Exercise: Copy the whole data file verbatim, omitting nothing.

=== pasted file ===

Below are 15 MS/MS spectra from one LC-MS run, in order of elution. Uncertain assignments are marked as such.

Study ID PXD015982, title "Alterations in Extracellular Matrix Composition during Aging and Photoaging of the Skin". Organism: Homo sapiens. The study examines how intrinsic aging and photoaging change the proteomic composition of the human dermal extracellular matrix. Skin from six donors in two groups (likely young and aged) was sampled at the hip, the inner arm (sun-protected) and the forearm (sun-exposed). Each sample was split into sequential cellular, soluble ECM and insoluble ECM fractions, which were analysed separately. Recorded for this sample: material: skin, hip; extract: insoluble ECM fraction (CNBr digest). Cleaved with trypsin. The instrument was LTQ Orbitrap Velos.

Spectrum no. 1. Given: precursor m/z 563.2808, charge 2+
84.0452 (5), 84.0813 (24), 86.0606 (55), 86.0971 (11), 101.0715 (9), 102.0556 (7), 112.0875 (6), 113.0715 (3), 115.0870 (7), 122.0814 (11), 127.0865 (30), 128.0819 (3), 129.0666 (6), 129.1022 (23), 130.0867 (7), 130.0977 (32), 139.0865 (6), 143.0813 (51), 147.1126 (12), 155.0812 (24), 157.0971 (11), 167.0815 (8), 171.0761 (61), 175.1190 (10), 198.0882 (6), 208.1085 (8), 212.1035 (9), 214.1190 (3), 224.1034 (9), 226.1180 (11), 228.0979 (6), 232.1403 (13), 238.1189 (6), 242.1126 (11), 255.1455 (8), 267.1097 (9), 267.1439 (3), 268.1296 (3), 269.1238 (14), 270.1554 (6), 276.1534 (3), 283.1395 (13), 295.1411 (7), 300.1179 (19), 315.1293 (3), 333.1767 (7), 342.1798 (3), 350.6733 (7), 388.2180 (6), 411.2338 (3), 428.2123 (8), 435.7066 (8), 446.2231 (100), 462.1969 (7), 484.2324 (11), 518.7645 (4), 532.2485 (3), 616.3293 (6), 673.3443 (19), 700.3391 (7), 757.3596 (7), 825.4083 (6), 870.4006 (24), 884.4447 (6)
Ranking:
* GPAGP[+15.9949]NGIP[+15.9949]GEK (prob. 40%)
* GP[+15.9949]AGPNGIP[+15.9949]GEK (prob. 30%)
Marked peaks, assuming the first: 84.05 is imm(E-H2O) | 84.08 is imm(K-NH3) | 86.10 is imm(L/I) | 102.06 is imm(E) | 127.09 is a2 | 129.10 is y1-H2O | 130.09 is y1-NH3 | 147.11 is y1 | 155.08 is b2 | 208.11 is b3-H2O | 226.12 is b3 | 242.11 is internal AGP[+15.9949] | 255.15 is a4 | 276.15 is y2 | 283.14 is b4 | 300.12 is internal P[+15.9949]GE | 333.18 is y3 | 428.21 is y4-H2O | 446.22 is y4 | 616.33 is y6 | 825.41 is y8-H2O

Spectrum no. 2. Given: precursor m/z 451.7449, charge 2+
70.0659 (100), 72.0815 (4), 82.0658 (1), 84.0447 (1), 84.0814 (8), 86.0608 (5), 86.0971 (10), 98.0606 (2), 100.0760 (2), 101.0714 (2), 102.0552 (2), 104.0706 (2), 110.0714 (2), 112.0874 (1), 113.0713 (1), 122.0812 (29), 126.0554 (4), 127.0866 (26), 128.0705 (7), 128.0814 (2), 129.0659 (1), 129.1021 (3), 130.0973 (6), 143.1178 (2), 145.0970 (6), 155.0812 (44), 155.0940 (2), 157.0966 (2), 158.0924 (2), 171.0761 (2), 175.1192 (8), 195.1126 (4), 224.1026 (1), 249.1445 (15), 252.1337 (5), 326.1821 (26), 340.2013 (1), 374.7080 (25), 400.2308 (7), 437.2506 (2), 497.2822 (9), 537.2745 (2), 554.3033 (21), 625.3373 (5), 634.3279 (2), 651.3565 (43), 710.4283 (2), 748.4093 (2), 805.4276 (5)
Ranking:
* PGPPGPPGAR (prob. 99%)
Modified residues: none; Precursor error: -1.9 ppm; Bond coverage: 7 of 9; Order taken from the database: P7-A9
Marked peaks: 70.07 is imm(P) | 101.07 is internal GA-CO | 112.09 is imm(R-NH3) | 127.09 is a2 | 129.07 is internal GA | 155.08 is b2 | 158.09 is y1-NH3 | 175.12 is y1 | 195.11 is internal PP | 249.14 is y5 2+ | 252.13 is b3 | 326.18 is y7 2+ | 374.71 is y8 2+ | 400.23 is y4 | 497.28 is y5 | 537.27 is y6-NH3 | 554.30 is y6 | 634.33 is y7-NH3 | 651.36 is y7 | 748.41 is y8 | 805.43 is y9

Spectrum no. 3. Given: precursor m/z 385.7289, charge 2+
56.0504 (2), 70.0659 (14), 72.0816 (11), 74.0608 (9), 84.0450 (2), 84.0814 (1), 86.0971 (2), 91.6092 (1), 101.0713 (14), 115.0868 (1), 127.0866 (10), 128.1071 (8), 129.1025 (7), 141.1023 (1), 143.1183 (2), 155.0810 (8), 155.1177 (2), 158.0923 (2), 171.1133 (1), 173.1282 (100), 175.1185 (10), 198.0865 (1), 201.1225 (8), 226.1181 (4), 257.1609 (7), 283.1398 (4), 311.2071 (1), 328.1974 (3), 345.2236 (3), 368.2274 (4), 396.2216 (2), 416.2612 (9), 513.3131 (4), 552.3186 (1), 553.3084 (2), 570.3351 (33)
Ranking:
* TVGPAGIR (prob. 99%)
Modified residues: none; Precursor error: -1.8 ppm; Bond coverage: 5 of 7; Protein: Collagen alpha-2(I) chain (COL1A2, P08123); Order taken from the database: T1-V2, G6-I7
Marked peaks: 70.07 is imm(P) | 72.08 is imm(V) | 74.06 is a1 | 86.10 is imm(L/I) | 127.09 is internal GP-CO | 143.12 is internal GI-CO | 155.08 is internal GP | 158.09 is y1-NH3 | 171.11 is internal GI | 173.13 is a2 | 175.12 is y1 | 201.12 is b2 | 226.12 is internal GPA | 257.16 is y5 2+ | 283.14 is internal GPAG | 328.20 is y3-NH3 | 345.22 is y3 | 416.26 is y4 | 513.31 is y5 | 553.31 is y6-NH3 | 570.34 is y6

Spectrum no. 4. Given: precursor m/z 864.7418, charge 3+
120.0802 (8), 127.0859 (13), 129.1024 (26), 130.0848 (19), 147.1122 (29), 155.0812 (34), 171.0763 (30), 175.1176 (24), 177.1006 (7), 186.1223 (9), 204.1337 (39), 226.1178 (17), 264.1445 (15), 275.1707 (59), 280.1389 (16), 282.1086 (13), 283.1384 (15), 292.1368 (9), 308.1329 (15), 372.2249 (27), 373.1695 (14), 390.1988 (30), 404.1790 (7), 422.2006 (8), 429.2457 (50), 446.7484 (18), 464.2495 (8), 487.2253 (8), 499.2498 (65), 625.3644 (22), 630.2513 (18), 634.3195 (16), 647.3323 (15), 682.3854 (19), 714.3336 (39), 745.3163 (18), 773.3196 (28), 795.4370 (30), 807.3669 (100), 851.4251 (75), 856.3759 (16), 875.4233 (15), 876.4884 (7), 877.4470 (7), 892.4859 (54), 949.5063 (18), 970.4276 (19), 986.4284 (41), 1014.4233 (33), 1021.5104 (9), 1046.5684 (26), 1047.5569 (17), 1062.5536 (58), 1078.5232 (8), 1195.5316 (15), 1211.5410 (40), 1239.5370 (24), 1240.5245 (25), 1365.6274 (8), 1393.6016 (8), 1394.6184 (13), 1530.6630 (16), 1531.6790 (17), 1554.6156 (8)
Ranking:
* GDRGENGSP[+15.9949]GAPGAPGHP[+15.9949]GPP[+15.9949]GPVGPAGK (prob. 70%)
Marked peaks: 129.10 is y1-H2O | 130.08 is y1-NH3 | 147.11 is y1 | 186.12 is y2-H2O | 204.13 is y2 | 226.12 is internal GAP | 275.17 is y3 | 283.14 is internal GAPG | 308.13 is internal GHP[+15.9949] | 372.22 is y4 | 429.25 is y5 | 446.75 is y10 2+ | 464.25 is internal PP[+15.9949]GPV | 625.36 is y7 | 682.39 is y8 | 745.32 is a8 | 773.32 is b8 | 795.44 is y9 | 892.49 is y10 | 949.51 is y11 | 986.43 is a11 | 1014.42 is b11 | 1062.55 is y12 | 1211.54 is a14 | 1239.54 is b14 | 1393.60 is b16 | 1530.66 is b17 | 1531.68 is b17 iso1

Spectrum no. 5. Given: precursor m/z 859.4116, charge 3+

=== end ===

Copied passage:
Below are 15 MS/MS spectra from one LC-MS run, in order of elution. Uncertain assignments are marked as such.

Study ID PXD015982, title "Alterations in Extracellular Matrix Composition during Aging and Photoaging of the Skin". Organism: Homo sapiens. The study examines how intrinsic aging and photoaging change the proteomic composition of the human dermal extracellular matrix. Skin from six donors in two groups (likely young and aged) was sampled at the hip, the inner arm (sun-protected) and the forearm (sun-exposed). Each sample was split into sequential cellular, soluble ECM and insoluble ECM fractions, which were analysed separately. Recorded for this sample: material: skin, hip; extract: insoluble ECM fraction (CNBr digest). Cleaved with trypsin. The instrument was LTQ Orbitrap Velos.

Spectrum no. 1. Given: precursor m/z 563.2808, charge 2+
84.0452 (5), 84.0813 (24), 86.0606 (55), 86.0971 (11), 101.0715 (9), 102.0556 (7), 112.0875 (6), 113.0715 (3), 115.0870 (7), 122.0814 (11), 127.0865 (30), 128.0819 (3), 129.0666 (6), 129.1022 (23), 130.0867 (7), 130.0977 (32), 139.0865 (6), 143.0813 (51), 147.1126 (12), 155.0812 (24), 157.0971 (11), 167.0815 (8), 171.0761 (61), 175.1190 (10), 198.0882 (6), 208.1085 (8), 212.1035 (9), 214.1190 (3), 224.1034 (9), 226.1180 (11), 228.0979 (6), 232.1403 (13), 238.1189 (6), 242.1126 (11), 255.1455 (8), 267.1097 (9), 267.1439 (3), 268.1296 (3), 269.1238 (14), 270.1554 (6), 276.1534 (3), 283.1395 (13), 295.1411 (7), 300.1179 (19), 315.1293 (3), 333.1767 (7), 342.1798 (3), 350.6733 (7), 388.2180 (6), 411.2338 (3), 428.2123 (8), 435.7066 (8), 446.2231 (100), 462.1969 (7), 484.2324 (11), 518.7645 (4), 532.2485 (3), 616.3293 (6), 673.3443 (19), 700.3391 (7), 757.3596 (7), 825.4083 (6), 870.4006 (24), 884.4447 (6)
Ranking:
* GPAGP[+15.9949]NGIP[+15.9949]GEK (prob. 40%)
* GP[+15.9949]AGPNGIP[+15.9949]GEK (prob. 30%)
Marked peaks, assuming the first: 84.05 is imm(E-H2O) | 84.08 is imm(K-NH3) | 86.10 is imm(L/I) | 102.06 is imm(E) | 127.09 is a2 | 129.10 is y1-H2O | 130.09 is y1-NH3 | 147.11 is y1 | 155.08 is b2 | 208.11 is b3-H2O | 226.12 is b3 | 242.11 is internal AGP[+15.9949] | 255.15 is a4 | 276.15 is y2 | 283.14 is b4 | 300.12 is internal P[+15.9949]GE | 333.18 is y3 | 428.21 is y4-H2O | 446.22 is y4 | 616.33 is y6 | 825.41 is y8-H2O

Spectrum no. 2. Given: precursor m/z 451.7449, charge 2+
70.0659 (100), 72.0815 (4), 82.0658 (1), 84.0447 (1), 84.0814 (8), 86.0608 (5), 86.0971 (10), 98.0606 (2), 100.0760 (2), 101.0714 (2), 102.0552 (2), 104.0706 (2), 110.0714 (2), 112.0874 (1), 113.0713 (1), 122.0812 (29), 126.0554 (4), 127.0866 (26), 128.0705 (7), 128.0814 (2), 129.0659 (1), 129.1021 (3), 130.0973 (6), 143.1178 (2), 145.0970 (6), 155.0812 (44), 155.0940 (2), 157.0966 (2), 158.0924 (2), 171.0761 (2), 175.1192 (8), 195.1126 (4), 224.1026 (1), 249.1445 (15), 252.1337 (5), 326.1821 (26), 340.2013 (1), 374.7080 (25), 400.2308 (7), 437.2506 (2), 497.2822 (9), 537.2745 (2), 554.3033 (21), 625.3373 (5), 634.3279 (2), 651.3565 (43), 710.4283 (2), 748.4093 (2), 805.4276 (5)
Ranking:
* PGPPGPPGAR (prob. 99%)
Modified residues: none; Precursor error: -1.9 ppm; Bond coverage: 7 of 9; Order taken from the database: P7-A9
Marked peaks: 70.07 is imm(P) | 101.07 is internal GA-CO | 112.09 is imm(R-NH3) | 127.09 is a2 | 129.07 is internal GA | 155.08 is b2 | 158.09 is y1-NH3 | 175.12 is y1 | 195.11 is internal PP | 249.14 is y5 2+ | 252.13 is b3 | 326.18 is y7 2+ | 374.71 is y8 2+ | 400.23 is y4 | 497.28 is y5 | 537.27 is y6-NH3 | 554.30 is y6 | 634.33 is y7-NH3 | 651.36 is y7 | 748.41 is y8 | 805.43 is y9

Spectrum no. 3. Given: precursor m/z 385.7289, charge 2+
56.0504 (2), 70.0659 (14), 72.0816 (11), 74.0608 (9), 84.0450 (2), 84.0814 (1), 86.0971 (2), 91.6092 (1), 101.0713 (14), 115.0868 (1), 127.0866 (10), 128.1071 (8), 129.1025 (7), 141.1023 (1), 143.1183 (2), 155.0810 (8), 155.1177 (2), 158.0923 (2), 171.1133 (1), 173.1282 (100), 175.1185 (10), 198.0865 (1), 201.1225 (8), 226.1181 (4), 257.1609 (7), 283.1398 (4), 311.2071 (1), 328.1974 (3), 345.2236 (3), 368.2274 (4), 396.2216 (2), 416.2612 (9), 513.3131 (4), 552.3186 (1), 553.3084 (2), 570.3351 (33)
Ranking:
* TVGPAGIR (prob. 99%)
Modified residues: none; Precursor error: -1.8 ppm; Bond coverage: 5 of 7; Protein: Collagen alpha-2(I) chain (COL1A2, P08123); Order taken from the database: T1-V2, G6-I7
Marked peaks: 70.07 is imm(P) | 72.08 is imm(V) | 74.06 is a1 | 86.10 is imm(L/I) | 127.09 is internal GP-CO | 143.12 is internal GI-CO | 155.08 is internal GP | 158.09 is y1-NH3 | 171.11 is internal GI | 173.13 is a2 | 175.12 is y1 | 201.12 is b2 | 226.12 is internal GPA | 257.16 is y5 2+ | 283.14 is internal GPAG | 328.20 is y3-NH3 | 345.22 is y3 | 416.26 is y4 | 513.31 is y5 | 553.31 is y6-NH3 | 570.34 is y6

Spectrum no. 4. Given: precursor m/z 864.7418, charge 3+
120.0802 (8), 127.0859 (13), 129.1024 (26), 130.0848 (19), 147.1122 (29), 155.0812 (34), 171.0763 (30), 175.1176 (24), 177.1006 (7), 186.1223 (9), 204.1337 (39), 226.1178 (17), 264.1445 (15), 275.1707 (59), 280.1389 (16), 282.1086 (13), 283.1384 (15), 292.1368 (9), 308.1329 (15), 372.2249 (27), 373.1695 (14), 390.1988 (30), 404.1790 (7), 422.2006 (8), 429.2457 (50), 446.7484 (18), 464.2495 (8), 487.2253 (8), 499.2498 (65), 625.3644 (22), 630.2513 (18), 634.3195 (16), 647.3323 (15), 682.3854 (19), 714.3336 (39), 745.3163 (18), 773.3196 (28), 795.4370 (30), 807.3669 (100), 851.4251 (75), 856.3759 (16), 875.4233 (15), 876.4884 (7), 877.4470 (7), 892.4859 (54), 949.5063 (18), 970.4276 (19), 986.4284 (41), 1014.4233 (33), 1021.5104 (9), 1046.5684 (26), 1047.5569 (17), 1062.5536 (58), 1078.5232 (8), 1195.5316 (15), 1211.5410 (40), 1239.5370 (24), 1240.5245 (25), 1365.6274 (8), 1393.6016 (8), 1394.6184 (13), 1530.6630 (16), 1531.6790 (17), 1554.6156 (8)
Ranking:
* GDRGENGSP[+15.9949]GAPGAPGHP[+15.9949]GPP[+15.9949]GPVGPAGK (prob. 70%)
Marked peaks: 129.10 is y1-H2O | 130.08 is y1-NH3 | 147.11 is y1 | 186.12 is y2-H2O | 204.13 is y2 | 226.12 is internal GAP | 275.17 is y3 | 283.14 is internal GAPG | 308.13 is internal GHP[+15.9949] | 372.22 is y4 | 429.25 is y5 | 446.75 is y10 2+ | 464.25 is internal PP[+15.9949]GPV | 625.36 is y7 | 682.39 is y8 | 745.32 is a8 | 773.32 is b8 | 795.44 is y9 | 892.49 is y10 | 949.51 is y11 | 986.43 is a11 | 1014.42 is b11 | 1062.55 is y12 | 1211.54 is a14 | 1239.54 is b14 | 1393.60 is b16 | 1530.66 is b17 | 1531.68 is b17 iso1

Spectrum no. 5. Given: precursor m/z 859.4116, charge 3+